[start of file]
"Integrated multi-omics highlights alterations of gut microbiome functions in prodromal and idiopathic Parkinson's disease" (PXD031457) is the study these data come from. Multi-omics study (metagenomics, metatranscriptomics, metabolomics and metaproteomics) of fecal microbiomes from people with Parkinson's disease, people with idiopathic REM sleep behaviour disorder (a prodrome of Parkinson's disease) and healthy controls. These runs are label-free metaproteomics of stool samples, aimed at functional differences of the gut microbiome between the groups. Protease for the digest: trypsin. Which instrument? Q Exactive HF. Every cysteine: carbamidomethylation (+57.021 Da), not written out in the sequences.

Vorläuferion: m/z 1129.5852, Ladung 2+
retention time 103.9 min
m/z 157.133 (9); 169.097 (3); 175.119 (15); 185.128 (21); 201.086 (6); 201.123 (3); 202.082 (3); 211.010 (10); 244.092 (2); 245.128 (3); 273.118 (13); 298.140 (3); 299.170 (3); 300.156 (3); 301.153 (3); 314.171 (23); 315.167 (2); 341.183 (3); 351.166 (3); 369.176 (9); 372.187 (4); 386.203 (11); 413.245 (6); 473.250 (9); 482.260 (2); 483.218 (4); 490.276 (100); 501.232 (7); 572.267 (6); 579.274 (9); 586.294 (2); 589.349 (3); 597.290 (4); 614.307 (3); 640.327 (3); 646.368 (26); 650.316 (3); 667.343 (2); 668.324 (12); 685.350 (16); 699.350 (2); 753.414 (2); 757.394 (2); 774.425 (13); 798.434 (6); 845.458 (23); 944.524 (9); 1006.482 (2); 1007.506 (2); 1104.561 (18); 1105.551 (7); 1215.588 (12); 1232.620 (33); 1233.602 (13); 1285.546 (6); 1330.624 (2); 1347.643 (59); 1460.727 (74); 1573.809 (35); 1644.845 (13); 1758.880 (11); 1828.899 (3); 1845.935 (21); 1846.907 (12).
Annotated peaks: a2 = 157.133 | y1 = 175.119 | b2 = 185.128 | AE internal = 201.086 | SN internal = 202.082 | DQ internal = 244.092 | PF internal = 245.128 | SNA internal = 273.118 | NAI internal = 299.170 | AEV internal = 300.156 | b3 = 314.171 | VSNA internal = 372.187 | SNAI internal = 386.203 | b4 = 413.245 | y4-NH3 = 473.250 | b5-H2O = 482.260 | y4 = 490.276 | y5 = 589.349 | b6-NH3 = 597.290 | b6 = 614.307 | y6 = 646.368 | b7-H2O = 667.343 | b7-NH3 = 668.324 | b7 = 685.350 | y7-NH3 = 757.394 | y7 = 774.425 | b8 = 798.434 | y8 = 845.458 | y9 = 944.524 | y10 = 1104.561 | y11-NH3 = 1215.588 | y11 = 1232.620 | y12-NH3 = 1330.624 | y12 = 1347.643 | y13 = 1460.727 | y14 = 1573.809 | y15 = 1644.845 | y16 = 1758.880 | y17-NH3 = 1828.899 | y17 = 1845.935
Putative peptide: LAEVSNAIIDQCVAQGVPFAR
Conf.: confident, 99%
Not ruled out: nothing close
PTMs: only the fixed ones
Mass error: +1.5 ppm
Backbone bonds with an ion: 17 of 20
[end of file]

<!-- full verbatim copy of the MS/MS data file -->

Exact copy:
"Integrated multi-omics highlights alterations of gut microbiome functions in prodromal and idiopathic Parkinson's disease" (PXD031457) is the study these data come from. Multi-omics study (metagenomics, metatranscriptomics, metabolomics and metaproteomics) of fecal microbiomes from people with Parkinson's disease, people with idiopathic REM sleep behaviour disorder (a prodrome of Parkinson's disease) and healthy controls. These runs are label-free metaproteomics of stool samples, aimed at functional differences of the gut microbiome between the groups. Protease for the digest: trypsin. Which instrument? Q Exactive HF. Every cysteine: carbamidomethylation (+57.021 Da), not written out in the sequences.

Vorläuferion: m/z 1129.5852, Ladung 2+
retention time 103.9 min
m/z 157.133 (9); 169.097 (3); 175.119 (15); 185.128 (21); 201.086 (6); 201.123 (3); 202.082 (3); 211.010 (10); 244.092 (2); 245.128 (3); 273.118 (13); 298.140 (3); 299.170 (3); 300.156 (3); 301.153 (3); 314.171 (23); 315.167 (2); 341.183 (3); 351.166 (3); 369.176 (9); 372.187 (4); 386.203 (11); 413.245 (6); 473.250 (9); 482.260 (2); 483.218 (4); 490.276 (100); 501.232 (7); 572.267 (6); 579.274 (9); 586.294 (2); 589.349 (3); 597.290 (4); 614.307 (3); 640.327 (3); 646.368 (26); 650.316 (3); 667.343 (2); 668.324 (12); 685.350 (16); 699.350 (2); 753.414 (2); 757.394 (2); 774.425 (13); 798.434 (6); 845.458 (23); 944.524 (9); 1006.482 (2); 1007.506 (2); 1104.561 (18); 1105.551 (7); 1215.588 (12); 1232.620 (33); 1233.602 (13); 1285.546 (6); 1330.624 (2); 1347.643 (59); 1460.727 (74); 1573.809 (35); 1644.845 (13); 1758.880 (11); 1828.899 (3); 1845.935 (21); 1846.907 (12).
Annotated peaks: a2 = 157.133 | y1 = 175.119 | b2 = 185.128 | AE internal = 201.086 | SN internal = 202.082 | DQ internal = 244.092 | PF internal = 245.128 | SNA internal = 273.118 | NAI internal = 299.170 | AEV internal = 300.156 | b3 = 314.171 | VSNA internal = 372.187 | SNAI internal = 386.203 | b4 = 413.245 | y4-NH3 = 473.250 | b5-H2O = 482.260 | y4 = 490.276 | y5 = 589.349 | b6-NH3 = 597.290 | b6 = 614.307 | y6 = 646.368 | b7-H2O = 667.343 | b7-NH3 = 668.324 | b7 = 685.350 | y7-NH3 = 757.394 | y7 = 774.425 | b8 = 798.434 | y8 = 845.458 | y9 = 944.524 | y10 = 1104.561 | y11-NH3 = 1215.588 | y11 = 1232.620 | y12-NH3 = 1330.624 | y12 = 1347.643 | y13 = 1460.727 | y14 = 1573.809 | y15 = 1644.845 | y16 = 1758.880 | y17-NH3 = 1828.899 | y17 = 1845.935
Putative peptide: LAEVSNAIIDQCVAQGVPFAR
Conf.: confident, 99%
Not ruled out: nothing close
PTMs: only the fixed ones
Mass error: +1.5 ppm
Backbone bonds with an ion: 17 of 20